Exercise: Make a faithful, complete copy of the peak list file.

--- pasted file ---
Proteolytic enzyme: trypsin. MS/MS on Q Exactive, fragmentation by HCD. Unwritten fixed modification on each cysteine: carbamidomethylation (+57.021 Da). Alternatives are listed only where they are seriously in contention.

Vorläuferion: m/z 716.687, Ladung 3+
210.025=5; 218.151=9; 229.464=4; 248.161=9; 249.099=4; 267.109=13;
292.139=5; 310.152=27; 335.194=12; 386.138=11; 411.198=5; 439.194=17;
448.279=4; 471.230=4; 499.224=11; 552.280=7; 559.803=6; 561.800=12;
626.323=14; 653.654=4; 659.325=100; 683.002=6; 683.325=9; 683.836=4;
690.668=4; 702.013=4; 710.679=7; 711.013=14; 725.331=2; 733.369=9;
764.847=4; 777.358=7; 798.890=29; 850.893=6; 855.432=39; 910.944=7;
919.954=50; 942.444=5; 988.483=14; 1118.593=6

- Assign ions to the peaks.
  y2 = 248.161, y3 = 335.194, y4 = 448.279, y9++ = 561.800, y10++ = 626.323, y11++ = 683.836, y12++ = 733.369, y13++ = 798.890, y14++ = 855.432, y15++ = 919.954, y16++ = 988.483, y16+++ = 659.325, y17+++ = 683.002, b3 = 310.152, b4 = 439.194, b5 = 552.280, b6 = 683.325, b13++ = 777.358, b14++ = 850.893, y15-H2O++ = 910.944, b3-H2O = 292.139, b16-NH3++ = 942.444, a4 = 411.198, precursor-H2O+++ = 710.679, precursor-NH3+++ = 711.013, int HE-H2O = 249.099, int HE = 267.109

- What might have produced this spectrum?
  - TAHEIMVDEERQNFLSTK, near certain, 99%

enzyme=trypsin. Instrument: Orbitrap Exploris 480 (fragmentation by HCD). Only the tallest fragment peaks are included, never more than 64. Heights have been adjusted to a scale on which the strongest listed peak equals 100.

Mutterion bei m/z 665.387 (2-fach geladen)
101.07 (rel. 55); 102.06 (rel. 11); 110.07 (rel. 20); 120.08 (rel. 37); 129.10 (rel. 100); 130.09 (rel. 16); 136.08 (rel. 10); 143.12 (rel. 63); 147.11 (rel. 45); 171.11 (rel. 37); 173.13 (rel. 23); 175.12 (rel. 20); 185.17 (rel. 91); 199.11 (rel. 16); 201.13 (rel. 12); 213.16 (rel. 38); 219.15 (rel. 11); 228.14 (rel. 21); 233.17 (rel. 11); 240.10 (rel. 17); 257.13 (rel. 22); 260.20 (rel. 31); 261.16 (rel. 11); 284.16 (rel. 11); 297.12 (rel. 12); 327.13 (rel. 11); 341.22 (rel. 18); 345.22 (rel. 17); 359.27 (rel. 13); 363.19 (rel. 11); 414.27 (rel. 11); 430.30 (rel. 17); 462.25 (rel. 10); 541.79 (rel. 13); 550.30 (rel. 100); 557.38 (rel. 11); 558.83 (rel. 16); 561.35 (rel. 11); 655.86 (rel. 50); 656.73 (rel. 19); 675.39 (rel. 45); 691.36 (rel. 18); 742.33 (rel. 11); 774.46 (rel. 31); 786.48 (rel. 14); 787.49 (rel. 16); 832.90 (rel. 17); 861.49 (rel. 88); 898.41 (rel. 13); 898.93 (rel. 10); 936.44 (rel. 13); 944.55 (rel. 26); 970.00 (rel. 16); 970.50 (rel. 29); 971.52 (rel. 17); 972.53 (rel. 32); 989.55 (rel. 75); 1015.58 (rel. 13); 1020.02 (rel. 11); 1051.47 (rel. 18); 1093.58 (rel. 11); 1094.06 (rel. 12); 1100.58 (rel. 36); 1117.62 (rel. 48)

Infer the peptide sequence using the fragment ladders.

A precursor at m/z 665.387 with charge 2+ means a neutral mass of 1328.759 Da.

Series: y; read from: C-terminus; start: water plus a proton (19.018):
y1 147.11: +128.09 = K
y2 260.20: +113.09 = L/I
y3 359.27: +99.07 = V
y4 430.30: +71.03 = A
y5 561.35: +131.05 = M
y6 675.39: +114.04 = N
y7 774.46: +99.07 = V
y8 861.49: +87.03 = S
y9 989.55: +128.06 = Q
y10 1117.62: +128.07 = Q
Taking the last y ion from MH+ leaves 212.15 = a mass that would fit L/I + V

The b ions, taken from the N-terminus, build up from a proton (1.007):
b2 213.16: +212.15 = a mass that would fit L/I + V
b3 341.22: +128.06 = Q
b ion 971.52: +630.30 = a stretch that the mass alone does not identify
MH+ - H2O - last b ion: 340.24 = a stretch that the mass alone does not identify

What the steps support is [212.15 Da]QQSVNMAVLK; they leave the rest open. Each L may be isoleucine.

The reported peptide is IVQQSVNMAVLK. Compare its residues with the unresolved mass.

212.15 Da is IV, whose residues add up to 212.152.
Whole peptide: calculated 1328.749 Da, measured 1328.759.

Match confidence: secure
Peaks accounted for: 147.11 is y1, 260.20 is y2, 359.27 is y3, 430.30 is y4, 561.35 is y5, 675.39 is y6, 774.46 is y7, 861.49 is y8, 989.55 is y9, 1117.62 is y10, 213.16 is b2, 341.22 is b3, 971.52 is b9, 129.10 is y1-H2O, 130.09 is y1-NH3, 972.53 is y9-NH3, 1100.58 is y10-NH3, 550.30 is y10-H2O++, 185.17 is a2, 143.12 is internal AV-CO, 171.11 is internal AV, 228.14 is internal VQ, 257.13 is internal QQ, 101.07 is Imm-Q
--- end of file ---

Proteolytic enzyme: trypsin. MS/MS on Q Exactive, fragmentation by HCD. Unwritten fixed modification on each cysteine: carbamidomethylation (+57.021 Da). Alternatives are listed only where they are seriously in contention.

Vorläuferion: m/z 716.687, Ladung 3+
210.025=5; 218.151=9; 229.464=4; 248.161=9; 249.099=4; 267.109=13;
292.139=5; 310.152=27; 335.194=12; 386.138=11; 411.198=5; 439.194=17;
448.279=4; 471.230=4; 499.224=11; 552.280=7; 559.803=6; 561.800=12;
626.323=14; 653.654=4; 659.325=100; 683.002=6; 683.325=9; 683.836=4;
690.668=4; 702.013=4; 710.679=7; 711.013=14; 725.331=2; 733.369=9;
764.847=4; 777.358=7; 798.890=29; 850.893=6; 855.432=39; 910.944=7;
919.954=50; 942.444=5; 988.483=14; 1118.593=6

- Assign ions to the peaks.
  y2 = 248.161, y3 = 335.194, y4 = 448.279, y9++ = 561.800, y10++ = 626.323, y11++ = 683.836, y12++ = 733.369, y13++ = 798.890, y14++ = 855.432, y15++ = 919.954, y16++ = 988.483, y16+++ = 659.325, y17+++ = 683.002, b3 = 310.152, b4 = 439.194, b5 = 552.280, b6 = 683.325, b13++ = 777.358, b14++ = 850.893, y15-H2O++ = 910.944, b3-H2O = 292.139, b16-NH3++ = 942.444, a4 = 411.198, precursor-H2O+++ = 710.679, precursor-NH3+++ = 711.013, int HE-H2O = 249.099, int HE = 267.109

- What might have produced this spectrum?
  - TAHEIMVDEERQNFLSTK, near certain, 99%

enzyme=trypsin. Instrument: Orbitrap Exploris 480 (fragmentation by HCD). Only the tallest fragment peaks are included, never more than 64. Heights have been adjusted to a scale on which the strongest listed peak equals 100.

Mutterion bei m/z 665.387 (2-fach geladen)
101.07 (rel. 55); 102.06 (rel. 11); 110.07 (rel. 20); 120.08 (rel. 37); 129.10 (rel. 100); 130.09 (rel. 16); 136.08 (rel. 10); 143.12 (rel. 63); 147.11 (rel. 45); 171.11 (rel. 37); 173.13 (rel. 23); 175.12 (rel. 20); 185.17 (rel. 91); 199.11 (rel. 16); 201.13 (rel. 12); 213.16 (rel. 38); 219.15 (rel. 11); 228.14 (rel. 21); 233.17 (rel. 11); 240.10 (rel. 17); 257.13 (rel. 22); 260.20 (rel. 31); 261.16 (rel. 11); 284.16 (rel. 11); 297.12 (rel. 12); 327.13 (rel. 11); 341.22 (rel. 18); 345.22 (rel. 17); 359.27 (rel. 13); 363.19 (rel. 11); 414.27 (rel. 11); 430.30 (rel. 17); 462.25 (rel. 10); 541.79 (rel. 13); 550.30 (rel. 100); 557.38 (rel. 11); 558.83 (rel. 16); 561.35 (rel. 11); 655.86 (rel. 50); 656.73 (rel. 19); 675.39 (rel. 45); 691.36 (rel. 18); 742.33 (rel. 11); 774.46 (rel. 31); 786.48 (rel. 14); 787.49 (rel. 16); 832.90 (rel. 17); 861.49 (rel. 88); 898.41 (rel. 13); 898.93 (rel. 10); 936.44 (rel. 13); 944.55 (rel. 26); 970.00 (rel. 16); 970.50 (rel. 29); 971.52 (rel. 17); 972.53 (rel. 32); 989.55 (rel. 75); 1015.58 (rel. 13); 1020.02 (rel. 11); 1051.47 (rel. 18); 1093.58 (rel. 11); 1094.06 (rel. 12); 1100.58 (rel. 36); 1117.62 (rel. 48)

Infer the peptide sequence using the fragment ladders.

A precursor at m/z 665.387 with charge 2+ means a neutral mass of 1328.759 Da.

Series: y; read from: C-terminus; start: water plus a proton (19.018):
y1 147.11: +128.09 = K
y2 260.20: +113.09 = L/I
y3 359.27: +99.07 = V
y4 430.30: +71.03 = A
y5 561.35: +131.05 = M
y6 675.39: +114.04 = N
y7 774.46: +99.07 = V
y8 861.49: +87.03 = S
y9 989.55: +128.06 = Q
y10 1117.62: +128.07 = Q
Taking the last y ion from MH+ leaves 212.15 = a mass that would fit L/I + V

The b ions, taken from the N-terminus, build up from a proton (1.007):
b2 213.16: +212.15 = a mass that would fit L/I + V
b3 341.22: +128.06 = Q
b ion 971.52: +630.30 = a stretch that the mass alone does not identify
MH+ - H2O - last b ion: 340.24 = a stretch that the mass alone does not identify

What the steps support is [212.15 Da]QQSVNMAVLK; they leave the rest open. Each L may be isoleucine.

The reported peptide is IVQQSVNMAVLK. Compare its residues with the unresolved mass.

212.15 Da is IV, whose residues add up to 212.152.
Whole peptide: calculated 1328.749 Da, measured 1328.759.

Match confidence: secure
Peaks accounted for: 147.11 is y1, 260.20 is y2, 359.27 is y3, 430.30 is y4, 561.35 is y5, 675.39 is y6, 774.46 is y7, 861.49 is y8, 989.55 is y9, 1117.62 is y10, 213.16 is b2, 341.22 is b3, 971.52 is b9, 129.10 is y1-H2O, 130.09 is y1-NH3, 972.53 is y9-NH3, 1100.58 is y10-NH3, 550.30 is y10-H2O++, 185.17 is a2, 143.12 is internal AV-CO, 171.11 is internal AV, 228.14 is internal VQ, 257.13 is internal QQ, 101.07 is Imm-Q